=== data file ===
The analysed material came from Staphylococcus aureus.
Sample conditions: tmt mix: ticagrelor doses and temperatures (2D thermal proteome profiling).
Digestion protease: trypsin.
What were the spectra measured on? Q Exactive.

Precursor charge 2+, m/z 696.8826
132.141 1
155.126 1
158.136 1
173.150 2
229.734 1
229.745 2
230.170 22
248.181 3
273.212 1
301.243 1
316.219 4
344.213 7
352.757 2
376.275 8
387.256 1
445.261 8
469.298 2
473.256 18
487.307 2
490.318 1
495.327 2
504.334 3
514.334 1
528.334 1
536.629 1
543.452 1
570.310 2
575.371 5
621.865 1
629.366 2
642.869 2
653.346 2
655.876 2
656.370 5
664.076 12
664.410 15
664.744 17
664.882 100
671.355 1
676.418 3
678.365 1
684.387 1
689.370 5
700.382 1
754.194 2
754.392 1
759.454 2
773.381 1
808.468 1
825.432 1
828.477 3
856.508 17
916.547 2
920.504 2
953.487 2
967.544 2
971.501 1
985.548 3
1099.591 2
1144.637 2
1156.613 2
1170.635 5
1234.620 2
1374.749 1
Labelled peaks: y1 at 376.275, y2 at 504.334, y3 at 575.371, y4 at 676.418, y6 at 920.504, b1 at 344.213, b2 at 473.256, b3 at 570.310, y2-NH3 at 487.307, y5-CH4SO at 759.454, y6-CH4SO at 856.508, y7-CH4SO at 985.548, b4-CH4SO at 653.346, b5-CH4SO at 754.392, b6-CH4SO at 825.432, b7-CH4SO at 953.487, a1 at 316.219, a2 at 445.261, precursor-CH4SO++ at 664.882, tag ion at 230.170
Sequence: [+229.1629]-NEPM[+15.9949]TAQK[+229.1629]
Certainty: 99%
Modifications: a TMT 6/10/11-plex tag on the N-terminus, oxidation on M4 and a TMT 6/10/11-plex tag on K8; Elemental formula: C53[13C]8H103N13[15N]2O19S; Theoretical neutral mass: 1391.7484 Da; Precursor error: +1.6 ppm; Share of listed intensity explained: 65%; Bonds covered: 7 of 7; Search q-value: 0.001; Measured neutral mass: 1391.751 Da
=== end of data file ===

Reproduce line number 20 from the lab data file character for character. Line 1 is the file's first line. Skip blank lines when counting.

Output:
387.256 1